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Drought affecting crops, causing fire concerns Continued from front page

thing from carelessly discarded cigarette butts to shallow wells running dry to getting enough glasses of water in the day. It is like nothing Kinburn Farm Supplies owner John Herrick has ever seen before. “I’ve never seen it this dry. It better rain soon,” said Herrick, who’s been selling equipment and supplies to farmers for almost 30 years. “We need two or three inches of water and we need it now.” He said crops such as corn and soya are “a disaster” and that no amount of rain will bring some of them back. Even second and third cuts of hay are at risk. Others say the corn is two to three weeks ahead of normal growing time. And that hot summers come and go, just like cold winters. As for this year being a one-off versus a new reality for farmers to deal with? Herrick treads carefully. “Who knows,” he said.

Eli El-Chantiry also said he doesn’t know if this summer is a sign of climate change or a freak season. The West CarletonMarch councillor is focused on making folks aware to pull over when they see a volunteer firefighter flashing the green light in their private vehicle. And that it was likely a cigarette that caused last week’s Moodie Drive brush fire. “I know some people have a habit of throwing butts outside, but I hope to God people will think first,” he said. “And please, please out of courtesy please make room for the volunteer firefighters.” At Mountain Creek Golf Club up near White Lake, for five weeks now workers have been pulled from other areas to help with watering said club pro Jonathan Schaepper. “In this weather they are up at 3 a.m. to water,” he said. “And they have to do it by hose, because the sprinklers aren’t reliable in this wind.” Developer Greg Leblanc says walking in the woods in the Carp Ridge area this year is different than other years.

“Some of the trees are really stressed in a way I’ve never seen before,” he said. “And the ponds are really low.” Carp Garden Centre owner Tim Dyer said business is a disaster. He figures he’s losing about $100 a day in plants and trees. “The water just evaporates,” he said. “It’s been awful. And you only have a limited supply in wells. So you have to ration it out.” Dyer said it went from spring to cottage season, and that few are interested in gardening when the temperature is constantly in the mid 30 C range. The conservation authority said anyone in the Mississippi River Watershed who may be experiencing unusual problems or hardships due to low water are encouraged to contact MVC by calling 613-259-2421 ext. 233 or 243. The authority monitors weather conditions, river flows and water levels daily and issues watershed conditions bulletins as required. Find tips on conserving water and daily water levels and flows on the MVC website at www.mvc.on.ca.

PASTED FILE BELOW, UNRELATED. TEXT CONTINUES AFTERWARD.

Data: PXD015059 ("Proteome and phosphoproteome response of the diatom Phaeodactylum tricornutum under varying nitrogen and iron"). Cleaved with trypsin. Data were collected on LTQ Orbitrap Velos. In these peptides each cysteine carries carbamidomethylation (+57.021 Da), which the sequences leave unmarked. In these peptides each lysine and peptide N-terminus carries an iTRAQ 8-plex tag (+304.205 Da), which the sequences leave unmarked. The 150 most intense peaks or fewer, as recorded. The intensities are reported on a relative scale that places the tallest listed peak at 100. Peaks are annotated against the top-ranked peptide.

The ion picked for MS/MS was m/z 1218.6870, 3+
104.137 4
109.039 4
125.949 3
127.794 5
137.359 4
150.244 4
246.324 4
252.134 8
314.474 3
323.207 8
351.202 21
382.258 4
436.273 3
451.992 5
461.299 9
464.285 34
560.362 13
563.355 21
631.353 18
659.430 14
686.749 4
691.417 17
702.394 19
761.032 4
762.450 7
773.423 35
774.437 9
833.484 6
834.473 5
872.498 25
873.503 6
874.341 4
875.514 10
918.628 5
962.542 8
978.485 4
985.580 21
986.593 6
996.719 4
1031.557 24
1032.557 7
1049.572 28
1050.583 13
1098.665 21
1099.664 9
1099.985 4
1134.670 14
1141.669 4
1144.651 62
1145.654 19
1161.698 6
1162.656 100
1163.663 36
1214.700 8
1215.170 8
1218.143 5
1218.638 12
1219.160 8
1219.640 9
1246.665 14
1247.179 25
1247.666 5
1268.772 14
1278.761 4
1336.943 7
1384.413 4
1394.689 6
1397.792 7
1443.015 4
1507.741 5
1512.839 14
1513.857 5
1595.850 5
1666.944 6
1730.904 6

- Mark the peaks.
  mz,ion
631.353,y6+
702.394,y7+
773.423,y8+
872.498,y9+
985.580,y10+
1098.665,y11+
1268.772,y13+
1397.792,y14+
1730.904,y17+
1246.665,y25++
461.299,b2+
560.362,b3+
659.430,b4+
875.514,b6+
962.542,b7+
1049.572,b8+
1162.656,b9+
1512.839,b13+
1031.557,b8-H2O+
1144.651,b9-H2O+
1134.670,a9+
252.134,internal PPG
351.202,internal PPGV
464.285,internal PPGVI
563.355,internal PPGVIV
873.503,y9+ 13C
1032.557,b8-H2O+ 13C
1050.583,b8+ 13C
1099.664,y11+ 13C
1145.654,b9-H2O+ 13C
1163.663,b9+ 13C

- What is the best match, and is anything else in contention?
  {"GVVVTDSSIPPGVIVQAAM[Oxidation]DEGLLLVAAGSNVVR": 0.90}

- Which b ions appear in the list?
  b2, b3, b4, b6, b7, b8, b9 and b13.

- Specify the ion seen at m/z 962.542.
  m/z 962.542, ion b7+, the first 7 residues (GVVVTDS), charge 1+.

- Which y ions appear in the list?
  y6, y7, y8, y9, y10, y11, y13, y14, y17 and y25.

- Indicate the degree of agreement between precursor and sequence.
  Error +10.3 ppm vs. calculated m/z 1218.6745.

Market continues to be a popular spot on Saturdays Continued from front page

“As you know, it is a nice mix between crafts, arts and farmers…about a 70/30 split, about 70 per cent food vendors,” Dobson noted.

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Watson, who pledged to return to the market again this summer, spoke about enjoying Hobbs’ butter tarts and the ever so tasty bacon on a bun that is served at the market.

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“There are some great traditions. I love coming to the Carp Farmers” Market,” Watson told those assembled for the small ceremony. “You should be very, very proud.” The mayor thanked everyone for supporting local farmers, whom he noted are “going through some rough times” due to the ongoing drought conditions. “Anything we can do to help those farmers sell their produce and get the word out that there is still lots of good produced in Eastern Ontario, please do so,” the mayor urged. For MacLaren, being at the market is like coming home.

He recalled how he was an early vendor at the market. “I am a farmer. I have beef cattle and we use to sell beef here and we did that for seven or eight years. I was on the board of directors,” MacLaren stated, adding he was recruited for the board by Hildegarde Anderson herself. “It was her that defined the best way and the only true way we would be a long-term sustainable market was to be a producer based market. What that means is when you buy food here; you are always being it from the farmer, the gardener or the baker who produced that food.” He emphasized this is what

has made the market so special and so successful for so many years. “Now it is almost like an institution in the Ottawa Valley. It is a proud time for me to be able to say I was part of the Carp Farmers’ Market, I was a vendor here in the early years, that I was on the board and helped Hildegarde Anderson to create what I believe is the finest farmers’ market in the province of Ontario…good food is always a pleasure.” El-Chantiry spoke about how the Carp market “gave birth” to the Lansdowne Farmers’ Market. “Well done to the Carp folks

who brought their experience from here,” he said. He also spoke to the drought conditions in West Carleton and urged smokers not to throw cigarette butts out of car windows as it won’t take much to start a fire. Wilkinson, who enjoyed a bacon in a bun, called the market a “great facility” for everyone in the west end of Ottawa. “That is what we are trying to encourage people to use locally-grown food, and to make sure we have locally grown food when we need it and secondly, it really helps the economy of farmers in the community,” she said.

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